Even an ominously titled film like 1903’s The Monster (another Méliès short), is really a farcical love story about an Egyptian prince who resorts to dark magic to resurrect his mummified lover. (I encourage you to consider the results by clicking the link included at the end of this post before you attempt this at home.)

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Le Monstre (Méliès, 1903)

Overall, the resurrected mummy of the early 1900s and 1910s brings to mind Théophile Gautier’s 1840 short story, “The Mummy’s Foot” rather than the costume rack at your local pharmacy. Gautier’s mummy, who comes to collect her stolen foot from a Parisian antiques collector, is not a psychopathic priest but a beautiful princess. She uses charm and bargaining skills rather than violence to achieve her aim, bartering her mummified foot for a statuette. The story is humorous, but it also presents the mummy as mysterious, desirable and ultimately benevolent. Thanhouser Company Films’ The Mummy (1911) also centers around a mummified Egyptian princess stranded in the midst of modern society. Revived by an electric current, she instantly forms romantic designs on a young Egyptologist – greatly vexing his fiancee. There are no ancient curses here, and the story ends not with a battle but with a wedding as the amorous princess finds a widowed professor to marry – a fortunate solution for all involved.

The Mummy Thanhouser 1911

The Mummy (Thanhouser, 1911)

Eyes of the Mummy Ma (Lubitsch, 1918) injects additional drama into the ubiquitous tale of the undead singleton. This entry features a villainous Egyptian hypnotist (Emil Jannings) forcing a living maiden (Pola Negri) to impersonate the eponymous mummy. In a not-so-shocking twist she is rescued by a heroic European painter who brings her home with him to be his muse. The film celebrates her exotic allure while at the same time hinting that she’s far better off in the care of civilized Europeans. It’s all very well being a rescued mummy, as long as you don’t get your bandages caught in the teapot while entertaining guests.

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Poster for the 1918 German film Die Augen der Mumie Ma (English language The Eyes of the Mummy or The Eyes of the Mummy Ma), featuring the seductive mummy of the title.

This post hasn’t gone at all the way I envisioned. Instead of making you scream and run, my ferocious cinematic mummies pine for your love and attention, painting lovely watercolors as they wait for the right archaeologist to come along. Perhaps this is a terrifying prospect after all?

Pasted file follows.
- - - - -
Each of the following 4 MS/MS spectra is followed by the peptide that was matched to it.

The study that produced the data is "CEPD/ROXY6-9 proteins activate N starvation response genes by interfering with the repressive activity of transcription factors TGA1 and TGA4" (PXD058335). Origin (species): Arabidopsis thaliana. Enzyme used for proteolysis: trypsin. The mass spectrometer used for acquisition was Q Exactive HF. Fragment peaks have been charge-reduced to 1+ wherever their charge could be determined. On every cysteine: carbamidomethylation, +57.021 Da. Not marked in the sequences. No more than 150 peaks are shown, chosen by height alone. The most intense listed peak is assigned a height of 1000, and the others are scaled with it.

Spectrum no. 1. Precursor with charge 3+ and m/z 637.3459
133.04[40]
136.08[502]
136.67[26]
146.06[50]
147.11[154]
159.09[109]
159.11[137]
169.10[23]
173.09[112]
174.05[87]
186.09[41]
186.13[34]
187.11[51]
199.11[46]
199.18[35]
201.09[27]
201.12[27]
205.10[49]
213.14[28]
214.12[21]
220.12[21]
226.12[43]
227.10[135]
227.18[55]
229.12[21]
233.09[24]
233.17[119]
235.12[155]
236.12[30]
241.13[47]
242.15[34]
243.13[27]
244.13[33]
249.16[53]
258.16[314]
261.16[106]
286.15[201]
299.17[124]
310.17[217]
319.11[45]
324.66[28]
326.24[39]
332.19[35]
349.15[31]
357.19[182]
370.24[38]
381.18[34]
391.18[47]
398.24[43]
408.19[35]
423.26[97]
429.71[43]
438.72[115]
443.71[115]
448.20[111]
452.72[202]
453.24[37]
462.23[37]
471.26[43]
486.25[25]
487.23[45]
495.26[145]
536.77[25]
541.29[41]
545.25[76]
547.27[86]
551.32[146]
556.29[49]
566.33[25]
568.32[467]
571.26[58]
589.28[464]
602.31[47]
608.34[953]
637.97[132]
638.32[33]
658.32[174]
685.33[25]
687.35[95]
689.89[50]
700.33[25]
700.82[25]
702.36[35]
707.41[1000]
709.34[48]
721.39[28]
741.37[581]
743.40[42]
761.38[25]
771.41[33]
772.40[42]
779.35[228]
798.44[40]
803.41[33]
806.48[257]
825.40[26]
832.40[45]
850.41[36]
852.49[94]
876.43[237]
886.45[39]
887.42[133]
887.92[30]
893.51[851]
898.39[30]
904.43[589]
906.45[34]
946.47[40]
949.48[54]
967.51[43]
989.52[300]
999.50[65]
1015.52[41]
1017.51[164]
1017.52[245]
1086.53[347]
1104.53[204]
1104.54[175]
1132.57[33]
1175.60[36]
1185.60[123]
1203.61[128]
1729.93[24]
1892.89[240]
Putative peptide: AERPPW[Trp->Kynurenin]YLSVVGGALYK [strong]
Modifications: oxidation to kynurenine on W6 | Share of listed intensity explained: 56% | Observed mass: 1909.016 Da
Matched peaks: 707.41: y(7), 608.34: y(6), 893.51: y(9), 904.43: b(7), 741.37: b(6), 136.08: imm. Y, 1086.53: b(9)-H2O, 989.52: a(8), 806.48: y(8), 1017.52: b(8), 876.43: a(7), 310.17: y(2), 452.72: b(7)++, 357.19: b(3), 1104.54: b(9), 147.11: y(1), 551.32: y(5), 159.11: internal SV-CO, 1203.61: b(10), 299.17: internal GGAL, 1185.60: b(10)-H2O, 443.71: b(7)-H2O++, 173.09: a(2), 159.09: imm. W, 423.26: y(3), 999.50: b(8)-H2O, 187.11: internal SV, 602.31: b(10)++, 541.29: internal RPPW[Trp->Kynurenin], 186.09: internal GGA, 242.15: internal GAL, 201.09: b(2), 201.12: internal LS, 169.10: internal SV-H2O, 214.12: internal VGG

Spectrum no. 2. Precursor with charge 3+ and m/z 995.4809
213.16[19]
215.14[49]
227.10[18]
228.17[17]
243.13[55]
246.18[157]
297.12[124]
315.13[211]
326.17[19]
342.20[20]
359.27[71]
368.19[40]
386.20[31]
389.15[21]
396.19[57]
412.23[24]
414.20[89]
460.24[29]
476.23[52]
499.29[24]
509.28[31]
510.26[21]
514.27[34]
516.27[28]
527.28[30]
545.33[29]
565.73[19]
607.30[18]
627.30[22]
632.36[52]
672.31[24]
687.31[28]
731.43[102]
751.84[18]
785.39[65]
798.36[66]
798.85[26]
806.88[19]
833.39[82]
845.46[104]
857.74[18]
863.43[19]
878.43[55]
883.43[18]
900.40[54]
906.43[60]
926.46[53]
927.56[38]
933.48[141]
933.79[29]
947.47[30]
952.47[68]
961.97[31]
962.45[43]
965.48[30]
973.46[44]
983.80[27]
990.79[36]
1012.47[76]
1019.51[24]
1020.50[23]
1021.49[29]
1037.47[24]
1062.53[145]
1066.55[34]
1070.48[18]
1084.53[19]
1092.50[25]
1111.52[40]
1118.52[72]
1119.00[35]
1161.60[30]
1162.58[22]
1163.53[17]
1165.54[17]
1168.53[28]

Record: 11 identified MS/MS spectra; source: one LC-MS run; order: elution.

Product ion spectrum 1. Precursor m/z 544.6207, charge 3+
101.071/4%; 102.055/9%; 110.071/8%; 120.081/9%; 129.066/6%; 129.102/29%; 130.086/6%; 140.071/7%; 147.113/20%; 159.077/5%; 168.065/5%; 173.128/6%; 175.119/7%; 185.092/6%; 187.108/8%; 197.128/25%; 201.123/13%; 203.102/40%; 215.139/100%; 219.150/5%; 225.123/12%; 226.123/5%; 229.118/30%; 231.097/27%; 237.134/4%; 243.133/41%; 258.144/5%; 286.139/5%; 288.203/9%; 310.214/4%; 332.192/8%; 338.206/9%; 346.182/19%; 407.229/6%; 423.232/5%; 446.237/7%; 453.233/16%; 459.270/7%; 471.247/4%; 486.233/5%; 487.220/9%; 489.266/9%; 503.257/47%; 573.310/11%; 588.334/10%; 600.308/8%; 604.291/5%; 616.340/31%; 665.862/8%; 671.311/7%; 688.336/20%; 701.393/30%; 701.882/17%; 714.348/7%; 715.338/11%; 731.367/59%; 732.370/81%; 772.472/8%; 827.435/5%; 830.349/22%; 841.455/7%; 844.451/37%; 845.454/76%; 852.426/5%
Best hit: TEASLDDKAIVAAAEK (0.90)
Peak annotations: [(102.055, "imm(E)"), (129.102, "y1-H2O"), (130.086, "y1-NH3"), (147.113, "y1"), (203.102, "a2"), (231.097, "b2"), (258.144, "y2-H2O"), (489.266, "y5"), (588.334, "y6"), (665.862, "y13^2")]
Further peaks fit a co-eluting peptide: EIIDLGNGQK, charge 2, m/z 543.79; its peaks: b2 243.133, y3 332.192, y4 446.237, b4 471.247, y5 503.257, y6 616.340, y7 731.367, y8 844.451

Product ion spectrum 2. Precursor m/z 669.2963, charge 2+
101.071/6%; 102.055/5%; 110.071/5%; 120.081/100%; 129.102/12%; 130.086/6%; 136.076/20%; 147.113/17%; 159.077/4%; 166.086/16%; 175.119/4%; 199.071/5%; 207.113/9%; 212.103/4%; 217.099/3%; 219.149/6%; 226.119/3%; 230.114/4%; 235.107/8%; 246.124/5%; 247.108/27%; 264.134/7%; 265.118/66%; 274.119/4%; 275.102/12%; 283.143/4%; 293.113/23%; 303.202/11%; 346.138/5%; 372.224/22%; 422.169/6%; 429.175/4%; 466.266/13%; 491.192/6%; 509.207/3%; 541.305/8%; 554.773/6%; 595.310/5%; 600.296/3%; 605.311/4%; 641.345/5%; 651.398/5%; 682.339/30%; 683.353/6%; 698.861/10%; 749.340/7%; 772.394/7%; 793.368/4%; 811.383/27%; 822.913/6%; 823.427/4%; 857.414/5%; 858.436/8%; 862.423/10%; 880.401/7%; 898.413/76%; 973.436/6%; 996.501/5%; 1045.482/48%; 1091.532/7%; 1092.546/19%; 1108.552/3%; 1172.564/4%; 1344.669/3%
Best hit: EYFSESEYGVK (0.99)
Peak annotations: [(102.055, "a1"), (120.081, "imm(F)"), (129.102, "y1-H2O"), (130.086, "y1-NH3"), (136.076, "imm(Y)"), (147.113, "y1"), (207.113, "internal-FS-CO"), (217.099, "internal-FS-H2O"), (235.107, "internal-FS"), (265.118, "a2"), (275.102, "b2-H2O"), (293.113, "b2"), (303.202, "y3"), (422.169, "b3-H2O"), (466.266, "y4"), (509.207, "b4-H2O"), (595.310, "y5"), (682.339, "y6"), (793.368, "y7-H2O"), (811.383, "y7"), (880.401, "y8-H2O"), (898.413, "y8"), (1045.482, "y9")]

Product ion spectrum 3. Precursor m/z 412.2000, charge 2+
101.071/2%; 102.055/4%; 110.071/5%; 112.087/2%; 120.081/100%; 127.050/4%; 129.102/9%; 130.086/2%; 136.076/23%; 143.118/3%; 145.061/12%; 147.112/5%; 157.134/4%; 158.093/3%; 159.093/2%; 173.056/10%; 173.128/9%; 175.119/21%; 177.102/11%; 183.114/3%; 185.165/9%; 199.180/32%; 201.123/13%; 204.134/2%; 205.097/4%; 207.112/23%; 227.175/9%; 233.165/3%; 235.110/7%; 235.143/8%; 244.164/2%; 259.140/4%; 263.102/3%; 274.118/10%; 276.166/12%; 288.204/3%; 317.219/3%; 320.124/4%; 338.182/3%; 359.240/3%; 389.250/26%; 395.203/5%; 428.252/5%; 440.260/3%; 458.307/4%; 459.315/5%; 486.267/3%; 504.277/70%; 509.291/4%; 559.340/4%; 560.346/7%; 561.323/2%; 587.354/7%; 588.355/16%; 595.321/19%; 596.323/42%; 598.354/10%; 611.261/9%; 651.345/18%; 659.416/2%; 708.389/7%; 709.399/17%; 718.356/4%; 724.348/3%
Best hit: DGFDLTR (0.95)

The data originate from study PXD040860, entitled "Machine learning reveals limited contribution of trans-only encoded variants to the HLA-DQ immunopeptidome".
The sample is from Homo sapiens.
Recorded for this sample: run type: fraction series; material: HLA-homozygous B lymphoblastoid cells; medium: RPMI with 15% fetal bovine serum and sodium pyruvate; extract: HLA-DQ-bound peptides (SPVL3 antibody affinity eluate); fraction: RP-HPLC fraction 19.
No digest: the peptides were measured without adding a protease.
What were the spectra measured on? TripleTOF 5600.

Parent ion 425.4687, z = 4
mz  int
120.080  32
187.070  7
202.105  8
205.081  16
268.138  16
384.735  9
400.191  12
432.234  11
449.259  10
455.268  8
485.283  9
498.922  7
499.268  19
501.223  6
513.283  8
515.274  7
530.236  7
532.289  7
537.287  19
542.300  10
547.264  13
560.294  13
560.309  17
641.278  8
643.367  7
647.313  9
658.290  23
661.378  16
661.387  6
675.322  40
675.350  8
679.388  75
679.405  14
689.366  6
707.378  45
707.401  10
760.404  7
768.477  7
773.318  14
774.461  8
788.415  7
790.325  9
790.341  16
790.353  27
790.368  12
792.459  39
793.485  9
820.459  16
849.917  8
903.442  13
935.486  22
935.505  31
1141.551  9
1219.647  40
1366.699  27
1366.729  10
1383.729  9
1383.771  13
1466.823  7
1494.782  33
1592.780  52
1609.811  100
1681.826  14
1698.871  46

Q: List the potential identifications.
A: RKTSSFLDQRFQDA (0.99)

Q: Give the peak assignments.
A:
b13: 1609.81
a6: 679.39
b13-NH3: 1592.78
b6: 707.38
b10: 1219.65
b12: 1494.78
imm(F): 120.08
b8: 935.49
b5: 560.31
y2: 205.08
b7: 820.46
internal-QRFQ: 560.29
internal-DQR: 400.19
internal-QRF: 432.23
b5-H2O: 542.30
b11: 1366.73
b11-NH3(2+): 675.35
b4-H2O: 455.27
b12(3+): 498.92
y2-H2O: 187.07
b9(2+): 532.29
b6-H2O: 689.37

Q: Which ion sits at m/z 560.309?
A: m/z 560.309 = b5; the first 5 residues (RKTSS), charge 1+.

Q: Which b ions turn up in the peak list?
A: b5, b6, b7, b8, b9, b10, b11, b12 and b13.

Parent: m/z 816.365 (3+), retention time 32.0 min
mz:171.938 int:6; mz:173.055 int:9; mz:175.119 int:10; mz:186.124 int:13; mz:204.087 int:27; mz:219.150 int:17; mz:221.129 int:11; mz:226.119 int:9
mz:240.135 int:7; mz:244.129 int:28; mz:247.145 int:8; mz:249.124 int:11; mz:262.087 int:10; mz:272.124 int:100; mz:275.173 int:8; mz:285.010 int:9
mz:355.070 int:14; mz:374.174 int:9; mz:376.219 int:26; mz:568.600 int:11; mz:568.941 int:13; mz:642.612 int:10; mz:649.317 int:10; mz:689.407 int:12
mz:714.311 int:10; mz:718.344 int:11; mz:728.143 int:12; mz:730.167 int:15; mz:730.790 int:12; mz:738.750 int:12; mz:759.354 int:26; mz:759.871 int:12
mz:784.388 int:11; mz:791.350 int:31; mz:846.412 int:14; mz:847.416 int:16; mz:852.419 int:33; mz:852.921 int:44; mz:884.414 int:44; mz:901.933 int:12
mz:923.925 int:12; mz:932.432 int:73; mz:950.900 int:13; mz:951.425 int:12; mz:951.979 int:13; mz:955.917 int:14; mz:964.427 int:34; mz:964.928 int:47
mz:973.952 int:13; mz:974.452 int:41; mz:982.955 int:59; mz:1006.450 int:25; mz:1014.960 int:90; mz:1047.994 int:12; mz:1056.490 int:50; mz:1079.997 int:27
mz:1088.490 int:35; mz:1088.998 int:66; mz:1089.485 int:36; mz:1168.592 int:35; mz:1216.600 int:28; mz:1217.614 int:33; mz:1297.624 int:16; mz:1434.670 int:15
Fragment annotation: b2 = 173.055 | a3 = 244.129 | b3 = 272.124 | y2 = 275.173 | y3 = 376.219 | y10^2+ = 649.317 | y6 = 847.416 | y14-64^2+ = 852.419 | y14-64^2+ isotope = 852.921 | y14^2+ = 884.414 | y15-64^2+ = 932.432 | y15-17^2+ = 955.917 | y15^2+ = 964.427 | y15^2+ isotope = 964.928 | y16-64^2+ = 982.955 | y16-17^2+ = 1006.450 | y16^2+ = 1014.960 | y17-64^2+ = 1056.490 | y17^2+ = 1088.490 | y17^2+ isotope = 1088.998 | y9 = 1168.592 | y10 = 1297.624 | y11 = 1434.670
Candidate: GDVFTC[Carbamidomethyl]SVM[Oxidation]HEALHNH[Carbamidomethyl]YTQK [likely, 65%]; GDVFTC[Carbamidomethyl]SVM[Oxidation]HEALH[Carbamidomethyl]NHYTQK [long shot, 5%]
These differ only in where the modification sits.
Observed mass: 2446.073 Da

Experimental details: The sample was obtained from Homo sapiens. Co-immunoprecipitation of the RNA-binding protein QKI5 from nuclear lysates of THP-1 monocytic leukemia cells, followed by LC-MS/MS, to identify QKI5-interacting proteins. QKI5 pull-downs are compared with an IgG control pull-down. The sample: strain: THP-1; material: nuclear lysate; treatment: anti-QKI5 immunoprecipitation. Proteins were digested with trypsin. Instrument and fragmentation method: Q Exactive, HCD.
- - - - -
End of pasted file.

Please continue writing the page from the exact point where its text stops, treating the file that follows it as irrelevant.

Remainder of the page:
If you’d like to adopt a mummy this holiday season you can take your pick by exploring the links I’ve collected below, leading to preserved and restored silent films where possible or to stills from those that became conservation materials.

 

Preserved:
The Monster (Georges Méliès, 1903)
The Eyes of the Mummy Ma (Die Augen der Mumie Ma, Ernst Lubitsch, 1918)

Lost Films:
Cleopatra’s Tomb (Georges Méliès, 1899)
The Mummy (Thanhauser Films, 1911)

“The Mummy’s Foot” (1840) by Théophile Gautier

The Discovery of the Burial Chamber and Sarcophagus of the Mayor of Thebes and Forth Priest of Amun, Karabasken (TT 391) (25th Dynasty)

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Photo by Katherine Blakeney

The monumental red granite sarcophagus of Karabasken discovered by the team is a unique example of a Kushite sarcophagus in an elite tomb.

The descent to the burial chamber was found in the center of the cult room, which features six niches on the north and south walls and remains of the false door on the west wall. Excavation work in this area has revealed an angled descent, 900cm long and 225cm wide, leading to a burial chamber (574cm x 354cm x 406cm). The burial chamber was filled with flood deposit up to the ceiling. Clearing of the burial chamber uncovered a monumental red granite sarcophagus occupying almost the whole space of the room.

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Drawings by Katherine Blakeney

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The dimensions of the sarcophagus are as follows: Height 241cm ( base 163cm, lid 77cm), Length 306cm, Width 130cm, Thickness of the base 18cm. The base of the sarcophagus is a rectangular box with a rounded head end. The lid is vaulted with a convex upper surface and an almost flat lower surface. It is decorated with a single horizontal band 27cm in width. No inscriptions were found on the exterior surface of the sarcophagus.

The base and the lid show deliberate damage in the head area and on the left side close to the foot end. This is evidence of two attempts to break into the sarcophagus. The interior of the sarcophagus was flooded after the first attempt.